Why Palestinians Get Little Sympathy from Lebanese Hosts
SIDON, SOUTHERN LEBANON — As far as many Lebanese are concerned, the tens of thousands of Palestinians who fled Israel and sought refuge in their country are now safely locked away in camps, the most forgotten element of the vast Palestinian diaspora.
Many Lebanese blame Palestinian guerrillas for playing a key role in Lebanon's own 1975-1990 civil war. The Palestinians under Yasser Arafat ran a heavy-handed "state within a state" in the late 1970s, they say, and turned Lebanon into a "dumping ground" for militant and terrorist groups.
Israel invaded Lebanon in 1982 to rid the country of the armed Palestinian groups, and knocked on the gates of Beirut. And Israel still occupies a strip of southern Lebanon, which it took control of 20 years ago to thwart Palestinian attacks on northern Israel.
"Today, I don't think Lebanon and the Palestinians have overcome this, there is still a lot of resentment" says Farid al-Khazen, a political scientist at the American University of Beirut. "The Lebanese feel they have endured the burden of the Palestinian problem already. It was mutually destructive for us and for them. We paid our dues."
The result has been a rejection - codified in the Constitution - of any permanent Palestinian settlement in Lebanon, though the refugees make up about 13 percent of the population. Already, Palestinians are restricted as to which professional jobs they can do outside the camps.
Building is also limited: One-story buildings are the rule, with the exception of one camp. After five decades, that means that quarters are very cramped. The UN provides the most rudimentary services, but the refugees are largely ignored by the government in Beirut.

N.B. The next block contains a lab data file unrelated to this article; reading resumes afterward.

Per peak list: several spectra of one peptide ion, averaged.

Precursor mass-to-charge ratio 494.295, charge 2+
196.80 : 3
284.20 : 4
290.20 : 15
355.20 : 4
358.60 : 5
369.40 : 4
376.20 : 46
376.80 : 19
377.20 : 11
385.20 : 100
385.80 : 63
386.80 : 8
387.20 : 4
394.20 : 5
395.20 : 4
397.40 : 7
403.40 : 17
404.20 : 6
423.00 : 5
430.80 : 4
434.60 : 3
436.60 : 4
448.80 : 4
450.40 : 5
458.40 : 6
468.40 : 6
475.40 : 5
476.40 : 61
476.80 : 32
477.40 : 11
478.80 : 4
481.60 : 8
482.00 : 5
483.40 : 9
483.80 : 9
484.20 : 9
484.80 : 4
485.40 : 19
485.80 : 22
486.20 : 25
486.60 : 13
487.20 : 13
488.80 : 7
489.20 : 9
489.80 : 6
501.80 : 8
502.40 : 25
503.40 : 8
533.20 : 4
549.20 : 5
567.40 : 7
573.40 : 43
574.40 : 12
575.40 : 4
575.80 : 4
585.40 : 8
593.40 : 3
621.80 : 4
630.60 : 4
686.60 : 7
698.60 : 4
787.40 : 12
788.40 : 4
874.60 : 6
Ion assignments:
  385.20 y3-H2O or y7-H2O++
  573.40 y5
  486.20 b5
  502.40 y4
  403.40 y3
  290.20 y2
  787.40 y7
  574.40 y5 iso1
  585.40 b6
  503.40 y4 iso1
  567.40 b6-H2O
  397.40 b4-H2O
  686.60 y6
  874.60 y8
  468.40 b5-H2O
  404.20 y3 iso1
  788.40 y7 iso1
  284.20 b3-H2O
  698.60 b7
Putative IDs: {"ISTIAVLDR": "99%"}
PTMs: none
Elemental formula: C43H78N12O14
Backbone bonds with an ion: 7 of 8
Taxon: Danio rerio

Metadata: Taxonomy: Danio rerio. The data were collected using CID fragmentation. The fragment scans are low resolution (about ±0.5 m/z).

"They have miserable living conditions," says one Western relief worker. "Palestinians in Lebanon have the most difficult situation. Anywhere else, their civil rights would be respected, but here they are denied," he says.
Compounding their problems is that Palestinians here are in a legal no-man's land. Jordan has given its Palestinians citizenship, and those living in the West Bank are "protected" by the Fourth Geneva convention because they live in an "occupied territory," notes the International Committee of the Red Cross.
All Palestinian refugees have been given assistance by the UN Relief and Works Agency since 1948. But the creation of the UN High Commissioner for Refugees in 1951 - with a specific mandate to protect and repatriate refugees - did not apply to refugee groups already cared for by a UN agency. For these 130,000 refugees, that means no legal protection, only limited assistance.
Tensions run high, in part because many of the 17 or 18 factions in the camps are still armed. The political wrangling that continues among those groups here - which outside Lebanon and Syria have very little influence these days - can spill into violence.
Those weapons are not always used for battle, despite widespread anti-Arafat and anti-Israel sentiment.
Winding through the narrow passageways of Ein el-Hilweh camp, one arrives at the home of Munir Makdah, head of the Fatah Party faction that opposes Arafat and the peace process.
A huge mural of the golden Dome of the Rock in Jerusalem covers one wall of the sitting room, and a shotgun is propped against a wall. On the couch is an olive-green flak vest with two armored plates, which Mr. Makdah says he uses while "hunting birds."
Palestinian guerrillas have carried out 260 operations against Israeli troops in southern Lebanon since 1995, he says, though military sources say the number is a fraction of that.
"As long as any part of Palestine is occupied, the resistance will continue," says Makdah, wearing a thick black beard and camouflage military leggings. "No one has the right to give up a single grain of sand of our land."
"[In these camps] our minds are focused on armed struggle," he says. "Now Arafat has reached an end and is going nowhere. He must step aside, and let us do our job."